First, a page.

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Group health plan costs seen rising 5.4% this year: Analysis

Group health plan costs seen rising 5.4% this year: Analysis

Group health care plan costs are expected to increase an average of 5.4% in 2013 and 4.5% in 2014, a slight moderation from prior years as employer actions and health care market developments help hold down those increases, PricewaterhouseCoopers L.L.P. said in an analysis.

Released Tuesday by PwC's Health Research Institute, the analysis says the medical trend, or the cost of medical services that insurers assume in setting premiums, will increase an average of 7.8% in 2013 and 6.5% in 2014.

But after employers make design changes, such as increasing plan deductibles, net plan costs are expected to increase only 5.4% this year and 4.5% next year, PwC said.

By contrast, plan costs increased an average of 5.3% in 2012 and 6% in 2011.

One factor holding down plan costs is the shifting of costs to plan enrollees. For example, 56% of employers reported a deductible of at least $500 for in-network services in their health care plans with the highest enrollment.

At the same time, more employees are opting to enroll in lower-cost plans. Among employers offering high-deductible plans linked to health savings accounts, just more than one-third of employees enrolled in the plans this year compared with about 20% in 2010.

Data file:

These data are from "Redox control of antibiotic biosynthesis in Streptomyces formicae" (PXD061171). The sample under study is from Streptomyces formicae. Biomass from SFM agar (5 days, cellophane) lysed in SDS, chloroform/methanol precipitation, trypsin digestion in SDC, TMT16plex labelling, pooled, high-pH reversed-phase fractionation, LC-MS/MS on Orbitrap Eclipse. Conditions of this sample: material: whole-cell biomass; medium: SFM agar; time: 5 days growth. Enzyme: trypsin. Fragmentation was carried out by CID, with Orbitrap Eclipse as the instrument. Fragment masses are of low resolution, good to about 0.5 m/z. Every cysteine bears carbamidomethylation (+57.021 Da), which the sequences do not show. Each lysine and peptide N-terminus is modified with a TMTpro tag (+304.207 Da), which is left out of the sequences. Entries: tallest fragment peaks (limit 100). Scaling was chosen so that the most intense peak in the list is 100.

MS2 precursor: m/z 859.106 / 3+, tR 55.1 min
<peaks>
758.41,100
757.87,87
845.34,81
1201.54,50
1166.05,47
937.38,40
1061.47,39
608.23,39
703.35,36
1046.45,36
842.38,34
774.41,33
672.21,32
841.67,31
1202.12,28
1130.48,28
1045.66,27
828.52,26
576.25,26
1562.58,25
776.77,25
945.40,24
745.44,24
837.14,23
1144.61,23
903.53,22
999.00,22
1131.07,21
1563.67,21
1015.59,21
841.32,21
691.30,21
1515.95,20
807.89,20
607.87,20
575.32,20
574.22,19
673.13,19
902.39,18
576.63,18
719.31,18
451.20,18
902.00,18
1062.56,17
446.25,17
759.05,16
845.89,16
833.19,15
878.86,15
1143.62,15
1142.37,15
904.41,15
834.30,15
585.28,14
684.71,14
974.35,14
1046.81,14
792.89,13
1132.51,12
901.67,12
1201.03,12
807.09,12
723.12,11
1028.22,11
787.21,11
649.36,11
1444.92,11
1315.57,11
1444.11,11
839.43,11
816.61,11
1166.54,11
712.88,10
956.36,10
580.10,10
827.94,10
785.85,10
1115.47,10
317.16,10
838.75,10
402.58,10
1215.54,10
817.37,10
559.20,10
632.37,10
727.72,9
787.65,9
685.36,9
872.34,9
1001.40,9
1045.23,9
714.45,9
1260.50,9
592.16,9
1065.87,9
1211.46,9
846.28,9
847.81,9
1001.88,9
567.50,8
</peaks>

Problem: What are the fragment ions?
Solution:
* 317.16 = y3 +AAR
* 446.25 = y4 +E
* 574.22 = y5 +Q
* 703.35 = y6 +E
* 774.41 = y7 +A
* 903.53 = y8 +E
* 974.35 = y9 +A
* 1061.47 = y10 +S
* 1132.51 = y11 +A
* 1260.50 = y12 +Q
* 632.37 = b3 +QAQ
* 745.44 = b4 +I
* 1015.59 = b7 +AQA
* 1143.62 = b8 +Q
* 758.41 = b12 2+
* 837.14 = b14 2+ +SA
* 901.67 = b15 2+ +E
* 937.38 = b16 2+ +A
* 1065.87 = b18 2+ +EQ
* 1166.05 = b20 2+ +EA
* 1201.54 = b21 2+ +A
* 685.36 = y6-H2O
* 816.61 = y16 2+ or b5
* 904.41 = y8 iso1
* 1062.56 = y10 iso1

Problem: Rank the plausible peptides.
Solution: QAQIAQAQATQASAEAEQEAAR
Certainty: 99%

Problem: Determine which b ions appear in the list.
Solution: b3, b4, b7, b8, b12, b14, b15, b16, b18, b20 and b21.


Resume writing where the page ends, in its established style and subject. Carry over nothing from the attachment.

And the move to higher-deductible but lower-cost plans is expected to accelerate in the years ahead, noted Michael Thompson, a principal with PricewaterhouseCoopers L.L.P. in New York.


A key factor driving the rise in high-deductible plans is a provision in the 2010 health care reform law that will impose a 40% excise tax on premium costs that exceed $10,200 for single coverage and $27,500 for family coverage effective in 2018, Mr. Thompson noted.

The health care reform law already is driving other plan changes. For example, 31% of employers with less than 500 employees now self-insure their health care plans, up from 22% a year earlier.

Under the health care reform law, insurers will be assessed billions of dollars in new fees, which they likely will try to pass on to policyholders in the form of higher premiums.

That health care reform law provision increases the difference in cost between insuring and self-insuring health care plans, Mr. Thompson said.

The report is available here.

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